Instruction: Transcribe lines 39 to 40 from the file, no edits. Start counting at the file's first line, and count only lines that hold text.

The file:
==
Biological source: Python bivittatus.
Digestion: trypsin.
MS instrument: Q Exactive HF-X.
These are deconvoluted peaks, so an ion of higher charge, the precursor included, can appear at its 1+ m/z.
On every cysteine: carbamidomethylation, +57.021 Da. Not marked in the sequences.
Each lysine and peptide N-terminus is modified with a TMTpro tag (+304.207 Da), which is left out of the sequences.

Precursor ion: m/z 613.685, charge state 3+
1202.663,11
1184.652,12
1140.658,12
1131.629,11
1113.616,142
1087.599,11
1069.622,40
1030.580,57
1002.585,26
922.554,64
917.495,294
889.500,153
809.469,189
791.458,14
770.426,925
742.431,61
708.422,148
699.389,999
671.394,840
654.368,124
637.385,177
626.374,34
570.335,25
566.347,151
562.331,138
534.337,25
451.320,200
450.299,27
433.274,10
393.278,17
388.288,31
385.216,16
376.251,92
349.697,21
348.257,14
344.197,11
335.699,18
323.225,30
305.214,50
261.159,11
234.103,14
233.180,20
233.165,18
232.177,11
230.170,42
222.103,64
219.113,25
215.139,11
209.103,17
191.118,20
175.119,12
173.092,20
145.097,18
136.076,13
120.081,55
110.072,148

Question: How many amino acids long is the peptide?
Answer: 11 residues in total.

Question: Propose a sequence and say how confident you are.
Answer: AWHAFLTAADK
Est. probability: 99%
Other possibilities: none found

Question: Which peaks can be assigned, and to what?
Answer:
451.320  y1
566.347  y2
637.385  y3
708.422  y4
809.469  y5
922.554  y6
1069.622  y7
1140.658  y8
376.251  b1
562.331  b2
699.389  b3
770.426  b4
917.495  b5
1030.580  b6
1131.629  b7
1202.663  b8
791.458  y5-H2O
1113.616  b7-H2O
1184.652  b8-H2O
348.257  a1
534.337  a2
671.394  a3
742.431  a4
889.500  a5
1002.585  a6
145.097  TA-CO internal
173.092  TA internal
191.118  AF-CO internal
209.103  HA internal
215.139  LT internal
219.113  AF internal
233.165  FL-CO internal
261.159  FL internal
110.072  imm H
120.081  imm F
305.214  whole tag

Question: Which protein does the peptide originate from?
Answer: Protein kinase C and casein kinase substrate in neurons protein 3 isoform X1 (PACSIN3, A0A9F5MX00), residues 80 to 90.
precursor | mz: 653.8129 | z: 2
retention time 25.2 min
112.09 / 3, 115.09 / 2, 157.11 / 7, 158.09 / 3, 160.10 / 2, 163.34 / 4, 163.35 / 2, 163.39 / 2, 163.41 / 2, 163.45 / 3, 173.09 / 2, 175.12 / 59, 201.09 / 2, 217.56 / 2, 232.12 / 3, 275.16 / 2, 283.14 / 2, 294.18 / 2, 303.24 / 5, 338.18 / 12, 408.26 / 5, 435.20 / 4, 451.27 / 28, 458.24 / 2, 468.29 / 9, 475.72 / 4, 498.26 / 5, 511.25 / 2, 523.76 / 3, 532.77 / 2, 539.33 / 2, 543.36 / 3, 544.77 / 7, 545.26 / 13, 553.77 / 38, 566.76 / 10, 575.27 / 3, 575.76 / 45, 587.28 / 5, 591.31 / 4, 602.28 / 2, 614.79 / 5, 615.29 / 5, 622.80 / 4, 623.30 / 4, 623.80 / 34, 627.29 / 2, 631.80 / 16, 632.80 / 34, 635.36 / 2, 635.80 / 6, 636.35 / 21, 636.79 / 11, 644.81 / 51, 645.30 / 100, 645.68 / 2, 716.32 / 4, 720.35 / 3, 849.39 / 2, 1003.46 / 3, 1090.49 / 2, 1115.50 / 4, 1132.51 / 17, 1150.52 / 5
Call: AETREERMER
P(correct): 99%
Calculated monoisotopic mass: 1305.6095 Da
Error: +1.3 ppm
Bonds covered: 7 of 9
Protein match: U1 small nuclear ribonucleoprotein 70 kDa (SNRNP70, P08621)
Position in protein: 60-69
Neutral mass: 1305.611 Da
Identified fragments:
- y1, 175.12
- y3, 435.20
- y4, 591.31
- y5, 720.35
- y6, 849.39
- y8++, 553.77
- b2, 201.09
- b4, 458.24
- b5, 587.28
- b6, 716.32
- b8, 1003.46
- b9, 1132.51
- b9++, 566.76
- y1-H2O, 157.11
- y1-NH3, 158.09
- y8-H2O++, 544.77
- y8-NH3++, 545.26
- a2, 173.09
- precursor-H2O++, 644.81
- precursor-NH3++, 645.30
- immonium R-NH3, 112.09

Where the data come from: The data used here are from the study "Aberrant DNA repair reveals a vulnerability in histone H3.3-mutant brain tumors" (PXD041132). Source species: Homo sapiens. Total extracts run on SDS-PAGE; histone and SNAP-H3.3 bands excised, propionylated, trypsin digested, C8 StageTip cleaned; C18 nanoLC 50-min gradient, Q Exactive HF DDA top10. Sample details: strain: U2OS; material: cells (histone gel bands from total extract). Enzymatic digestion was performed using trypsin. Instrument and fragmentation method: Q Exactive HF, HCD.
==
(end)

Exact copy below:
385.216,16
376.251,92